The Reeler


September 27, 2007

Choice Words

Reeler reviews editor Michelle Orange on early NYFF faves and a bastard named De Palma

Go Go Dafoe: The actor portrays NYC club baron Ray Ruby in Abel Ferrara's Go Go Tales (Photo: Wild Bunch)

Choosing what to see is the dilemma at any film festival, but the New York Film Festival really knows how to stack a tight, prestigious deck, somehow making the choice more difficult in spite of the relatively small number of films (only 28 films will screen, as opposed to almost 200 at Tribeca, or over 300 at Toronto). With NYFF finally breathing its hot-buttered quality and fine tuned, international scope down our collectively craned necks, this week I took the deer-in-the-klieg-lights approach to the program, drawn wide-eyed toward several of the heavy-hitters and at least one hometown favorite.

The release of this year's docket in August was just cause for the proverbial flurry of anticipation, and the notion of nouveau quintessential New Yorker Wes Anderson's The Darjeeling Limited opening the festival made this writer clap into a miniature, assiduously art-directed, precious jewel box of a swoon. Darjeeling will certainly not disappoint Anderson obsessives any more than The Life Aquatic did; those bent on disappointment will find what they are (not) looking for, but the twee one's fifth film flashes edifying signs of a slow, stubborn evolution. That growth is especially evident in the short film Hotel Chevalier, which will precede Darjeeling screenings but as of yet is not expected to accompany that film's theatrical release. (It is, however, downloadable for free at iTunes). The pseudo-prequel manages a more successfully strange, consistently enthralling tone than the feature, with Jason Schwartzman's Darjeeling character holed up in a Paris hotel, only to be descended upon by the girlfriend (played by a startlingly louche Natalie Portman) he is hiding from.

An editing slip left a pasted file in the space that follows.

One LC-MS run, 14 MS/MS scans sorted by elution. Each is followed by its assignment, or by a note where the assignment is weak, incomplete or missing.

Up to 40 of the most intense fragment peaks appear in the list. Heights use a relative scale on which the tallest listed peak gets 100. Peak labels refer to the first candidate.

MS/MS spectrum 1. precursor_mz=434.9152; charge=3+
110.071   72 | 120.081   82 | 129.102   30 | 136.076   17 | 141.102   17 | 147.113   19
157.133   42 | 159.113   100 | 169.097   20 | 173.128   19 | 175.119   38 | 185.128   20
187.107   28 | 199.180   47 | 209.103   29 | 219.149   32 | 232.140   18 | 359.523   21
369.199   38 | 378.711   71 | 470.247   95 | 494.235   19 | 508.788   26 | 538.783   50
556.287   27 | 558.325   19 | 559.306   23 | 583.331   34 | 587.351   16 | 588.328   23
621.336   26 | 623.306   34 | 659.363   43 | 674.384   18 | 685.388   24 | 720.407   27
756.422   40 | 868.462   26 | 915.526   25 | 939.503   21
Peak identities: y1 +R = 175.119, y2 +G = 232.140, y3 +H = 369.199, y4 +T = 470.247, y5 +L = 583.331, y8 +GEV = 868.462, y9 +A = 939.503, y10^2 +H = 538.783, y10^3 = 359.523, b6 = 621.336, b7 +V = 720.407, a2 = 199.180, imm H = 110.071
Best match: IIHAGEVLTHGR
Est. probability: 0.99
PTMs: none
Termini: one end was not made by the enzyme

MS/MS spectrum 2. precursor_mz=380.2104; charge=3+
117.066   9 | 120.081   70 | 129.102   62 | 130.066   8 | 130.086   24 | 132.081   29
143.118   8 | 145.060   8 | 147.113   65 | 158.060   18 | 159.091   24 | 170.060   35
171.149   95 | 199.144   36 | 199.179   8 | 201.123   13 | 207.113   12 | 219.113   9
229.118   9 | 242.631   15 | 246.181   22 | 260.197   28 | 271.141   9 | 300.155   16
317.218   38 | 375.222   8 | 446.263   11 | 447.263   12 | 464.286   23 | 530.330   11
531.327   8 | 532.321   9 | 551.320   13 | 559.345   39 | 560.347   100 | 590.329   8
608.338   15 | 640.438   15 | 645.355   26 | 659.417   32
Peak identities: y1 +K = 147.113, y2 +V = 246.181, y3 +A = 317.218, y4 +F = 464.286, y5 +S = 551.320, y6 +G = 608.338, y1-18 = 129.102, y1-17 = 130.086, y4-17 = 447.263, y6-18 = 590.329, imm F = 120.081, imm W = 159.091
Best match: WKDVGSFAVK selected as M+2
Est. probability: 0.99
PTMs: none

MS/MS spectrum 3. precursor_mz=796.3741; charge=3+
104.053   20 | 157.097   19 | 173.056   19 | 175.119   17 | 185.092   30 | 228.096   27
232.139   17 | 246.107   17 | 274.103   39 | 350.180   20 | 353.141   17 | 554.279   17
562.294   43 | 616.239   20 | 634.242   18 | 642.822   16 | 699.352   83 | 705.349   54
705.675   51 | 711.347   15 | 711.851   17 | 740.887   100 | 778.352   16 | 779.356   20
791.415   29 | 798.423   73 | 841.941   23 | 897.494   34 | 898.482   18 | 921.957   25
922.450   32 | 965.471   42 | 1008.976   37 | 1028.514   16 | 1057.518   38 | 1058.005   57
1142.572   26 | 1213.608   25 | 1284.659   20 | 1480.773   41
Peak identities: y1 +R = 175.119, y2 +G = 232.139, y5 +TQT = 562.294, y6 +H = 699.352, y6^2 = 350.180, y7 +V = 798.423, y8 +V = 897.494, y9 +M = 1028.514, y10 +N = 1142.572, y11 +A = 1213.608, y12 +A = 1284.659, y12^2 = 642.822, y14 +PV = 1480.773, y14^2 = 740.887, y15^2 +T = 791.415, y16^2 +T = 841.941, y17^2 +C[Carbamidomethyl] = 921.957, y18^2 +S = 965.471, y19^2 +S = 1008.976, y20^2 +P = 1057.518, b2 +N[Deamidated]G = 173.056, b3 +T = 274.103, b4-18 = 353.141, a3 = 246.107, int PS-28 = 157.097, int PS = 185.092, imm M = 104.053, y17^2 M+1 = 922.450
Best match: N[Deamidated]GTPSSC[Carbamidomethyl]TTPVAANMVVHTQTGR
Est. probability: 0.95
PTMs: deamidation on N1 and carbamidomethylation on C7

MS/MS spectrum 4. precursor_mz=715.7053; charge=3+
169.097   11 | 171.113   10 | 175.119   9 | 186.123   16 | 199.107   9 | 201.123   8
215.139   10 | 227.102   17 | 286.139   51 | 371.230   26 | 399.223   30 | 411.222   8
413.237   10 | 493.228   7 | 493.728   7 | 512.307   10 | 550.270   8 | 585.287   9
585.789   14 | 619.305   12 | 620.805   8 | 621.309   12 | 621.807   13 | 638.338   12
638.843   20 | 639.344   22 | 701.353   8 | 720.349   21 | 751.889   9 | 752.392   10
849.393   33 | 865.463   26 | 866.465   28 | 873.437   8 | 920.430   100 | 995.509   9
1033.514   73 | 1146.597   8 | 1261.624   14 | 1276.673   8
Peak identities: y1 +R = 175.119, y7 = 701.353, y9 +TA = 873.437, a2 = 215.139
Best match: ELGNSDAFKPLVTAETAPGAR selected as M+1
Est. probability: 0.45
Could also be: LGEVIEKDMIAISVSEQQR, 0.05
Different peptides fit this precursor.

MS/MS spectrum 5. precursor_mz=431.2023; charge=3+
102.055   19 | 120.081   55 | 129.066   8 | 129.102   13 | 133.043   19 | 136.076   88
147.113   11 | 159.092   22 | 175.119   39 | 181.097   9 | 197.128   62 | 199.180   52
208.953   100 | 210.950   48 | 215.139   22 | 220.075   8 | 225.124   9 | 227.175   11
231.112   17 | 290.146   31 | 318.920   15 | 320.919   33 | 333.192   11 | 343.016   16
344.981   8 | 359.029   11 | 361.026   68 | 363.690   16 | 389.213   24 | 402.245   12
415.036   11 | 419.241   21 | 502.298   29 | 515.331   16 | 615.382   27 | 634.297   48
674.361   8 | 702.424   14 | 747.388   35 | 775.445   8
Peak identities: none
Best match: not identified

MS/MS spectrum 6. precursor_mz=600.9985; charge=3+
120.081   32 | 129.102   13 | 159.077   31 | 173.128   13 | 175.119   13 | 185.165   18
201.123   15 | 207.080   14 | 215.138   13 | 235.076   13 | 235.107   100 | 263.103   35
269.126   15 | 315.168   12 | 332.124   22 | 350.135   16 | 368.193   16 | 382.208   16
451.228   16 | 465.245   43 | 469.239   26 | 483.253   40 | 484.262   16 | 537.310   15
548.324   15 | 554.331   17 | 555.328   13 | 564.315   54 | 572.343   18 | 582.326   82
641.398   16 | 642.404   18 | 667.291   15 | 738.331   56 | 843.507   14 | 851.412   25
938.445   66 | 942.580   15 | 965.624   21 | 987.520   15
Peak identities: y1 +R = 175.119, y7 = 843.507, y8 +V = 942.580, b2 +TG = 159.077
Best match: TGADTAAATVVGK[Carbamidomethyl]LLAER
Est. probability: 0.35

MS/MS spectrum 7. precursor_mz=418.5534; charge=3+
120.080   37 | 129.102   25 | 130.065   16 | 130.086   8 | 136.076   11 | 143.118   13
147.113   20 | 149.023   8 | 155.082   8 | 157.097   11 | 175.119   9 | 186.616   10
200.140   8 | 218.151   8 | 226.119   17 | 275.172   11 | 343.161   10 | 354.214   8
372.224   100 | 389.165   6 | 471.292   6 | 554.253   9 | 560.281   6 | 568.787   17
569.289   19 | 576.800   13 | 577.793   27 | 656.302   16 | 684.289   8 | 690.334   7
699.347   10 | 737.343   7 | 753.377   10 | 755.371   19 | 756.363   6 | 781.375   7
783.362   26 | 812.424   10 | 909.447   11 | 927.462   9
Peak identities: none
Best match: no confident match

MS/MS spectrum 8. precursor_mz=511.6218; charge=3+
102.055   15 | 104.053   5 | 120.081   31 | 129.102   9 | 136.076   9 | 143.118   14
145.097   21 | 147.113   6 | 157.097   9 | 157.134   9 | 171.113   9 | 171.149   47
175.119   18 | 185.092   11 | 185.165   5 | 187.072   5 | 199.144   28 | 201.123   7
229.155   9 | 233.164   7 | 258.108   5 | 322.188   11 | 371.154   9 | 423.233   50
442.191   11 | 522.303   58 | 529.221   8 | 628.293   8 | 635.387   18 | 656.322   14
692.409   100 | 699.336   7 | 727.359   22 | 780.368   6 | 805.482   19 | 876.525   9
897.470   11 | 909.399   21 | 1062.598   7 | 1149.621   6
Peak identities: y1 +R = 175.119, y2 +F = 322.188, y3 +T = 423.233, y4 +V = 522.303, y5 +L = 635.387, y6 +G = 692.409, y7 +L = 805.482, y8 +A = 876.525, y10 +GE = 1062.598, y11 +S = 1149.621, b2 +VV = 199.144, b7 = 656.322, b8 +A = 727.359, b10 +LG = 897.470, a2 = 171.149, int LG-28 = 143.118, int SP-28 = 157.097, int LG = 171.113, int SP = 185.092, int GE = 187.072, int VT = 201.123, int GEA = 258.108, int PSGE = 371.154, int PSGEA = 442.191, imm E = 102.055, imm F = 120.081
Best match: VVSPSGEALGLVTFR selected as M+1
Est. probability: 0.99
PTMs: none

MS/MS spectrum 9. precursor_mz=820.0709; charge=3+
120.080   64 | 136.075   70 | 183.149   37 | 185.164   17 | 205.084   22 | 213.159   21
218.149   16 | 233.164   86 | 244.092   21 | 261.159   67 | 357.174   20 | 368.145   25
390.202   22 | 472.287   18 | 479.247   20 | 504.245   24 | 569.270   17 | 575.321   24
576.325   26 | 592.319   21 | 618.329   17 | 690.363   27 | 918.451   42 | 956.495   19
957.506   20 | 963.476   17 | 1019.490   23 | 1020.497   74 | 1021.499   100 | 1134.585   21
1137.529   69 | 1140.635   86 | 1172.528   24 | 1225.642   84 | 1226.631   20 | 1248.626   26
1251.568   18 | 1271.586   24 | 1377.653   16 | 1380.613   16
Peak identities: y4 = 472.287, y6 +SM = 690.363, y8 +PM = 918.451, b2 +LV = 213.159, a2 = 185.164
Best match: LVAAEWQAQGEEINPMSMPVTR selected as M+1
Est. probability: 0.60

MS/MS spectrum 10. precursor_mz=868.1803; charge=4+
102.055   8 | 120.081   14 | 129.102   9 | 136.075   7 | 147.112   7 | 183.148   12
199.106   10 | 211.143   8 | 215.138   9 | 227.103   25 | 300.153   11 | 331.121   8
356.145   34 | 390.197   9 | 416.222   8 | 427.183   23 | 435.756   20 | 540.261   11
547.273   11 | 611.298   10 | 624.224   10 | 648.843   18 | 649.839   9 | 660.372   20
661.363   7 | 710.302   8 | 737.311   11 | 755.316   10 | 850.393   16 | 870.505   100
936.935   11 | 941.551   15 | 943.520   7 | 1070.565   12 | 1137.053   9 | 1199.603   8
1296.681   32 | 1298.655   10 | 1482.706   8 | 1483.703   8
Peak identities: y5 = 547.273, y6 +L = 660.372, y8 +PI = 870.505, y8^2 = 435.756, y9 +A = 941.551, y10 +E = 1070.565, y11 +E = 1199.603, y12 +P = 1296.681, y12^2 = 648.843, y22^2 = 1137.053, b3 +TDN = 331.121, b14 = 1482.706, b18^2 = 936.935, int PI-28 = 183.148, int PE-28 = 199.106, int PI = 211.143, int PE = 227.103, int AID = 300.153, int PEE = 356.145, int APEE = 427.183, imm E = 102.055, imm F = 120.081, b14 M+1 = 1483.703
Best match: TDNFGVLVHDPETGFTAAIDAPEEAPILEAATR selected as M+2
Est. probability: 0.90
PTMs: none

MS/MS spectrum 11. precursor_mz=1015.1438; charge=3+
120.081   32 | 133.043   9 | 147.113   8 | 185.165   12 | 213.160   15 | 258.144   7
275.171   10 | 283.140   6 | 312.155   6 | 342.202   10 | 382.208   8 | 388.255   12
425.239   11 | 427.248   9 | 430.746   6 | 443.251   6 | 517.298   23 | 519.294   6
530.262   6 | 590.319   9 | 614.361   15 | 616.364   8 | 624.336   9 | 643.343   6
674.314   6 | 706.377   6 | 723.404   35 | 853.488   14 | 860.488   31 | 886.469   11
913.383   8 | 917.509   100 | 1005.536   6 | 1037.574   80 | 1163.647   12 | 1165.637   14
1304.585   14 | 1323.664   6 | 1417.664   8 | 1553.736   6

Darjeeling holds its cards a little further from the vest, from the family baggage metaphor (three brothers played by Schwartzman, Owen Wilson and Adrien Brody reunite for a trip to India, carrying their dead father's copious luggage around with them everywhere they go) to the walking wounded (the tabloid-besieged Wilson is covered in bandages from a recent, possibly self-inflicted accident) to the signature, impeccably scored slo-mo sequence; The Royal Tenenbaums' Nico/Gwyneth/slo-mo combo will never be outdone, but there are several here that give it a good go. Anjelica Huston contributes a nice turn as the absent, inadequate mother the boys end up seeking in the Himalayas, and a funeral sequence bisected by a flashback to the last time the boys were together in New York is moving and unforced. The same can't quite be said for what follows, although the film's small moments of beauty and wist make it worthwhile.

Suffering from more fatal third act wounds is Before the Devil Knows You're Dead, another familial saga, this one from an octogenarian who is clearly spiking his Geritol, Sidney Lumet. Philip Seymour Hoffman and Ethan Hawke play brothers quietly falling apart beneath the shiny exterior of their New York City lives. Both living beyond their more than comfortable means, greed and debt drives Hoffman, playing the eldest, to propose the robbery of a Westchester mom-and-pop jewelry store to his puppyish younger brother. Problem is, the mom and pop happen to be their own. Hoffman, at his darkest since Happiness, is magnetic as the monsterish paragon of entitlement, and Hawke responds with an energized, utterly believable portrait of scrabbling desperation.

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Lumet's flashy directorial flourishes go from placid to kinetic in a stroke; his jumpy timeline unpacks the greatest mistake of one's life by revisiting it obsessively from every angle. The robbery goes horribly wrong, and the tension that Lumet builds around the events that unfold in jagged, perspective-driven shards works beautifully -- until it doesn't. The narrative eventually stops pulling its own weight, and by the time the brother's father, played by Albert Finney, begins threading in and out of the boys' mutually assured self-destruction, the melodrama begins to draw too deeply on the viewer's investment. I was reminded of The Brave One's dystopian invocation of New York and the fear and violence so easily revealed beneath the surface of all that was once loved; this is indeed not just a family but a city at desperate odds with its own desires, its own promise of the good life. It turns out to be a film at odds with itself as well.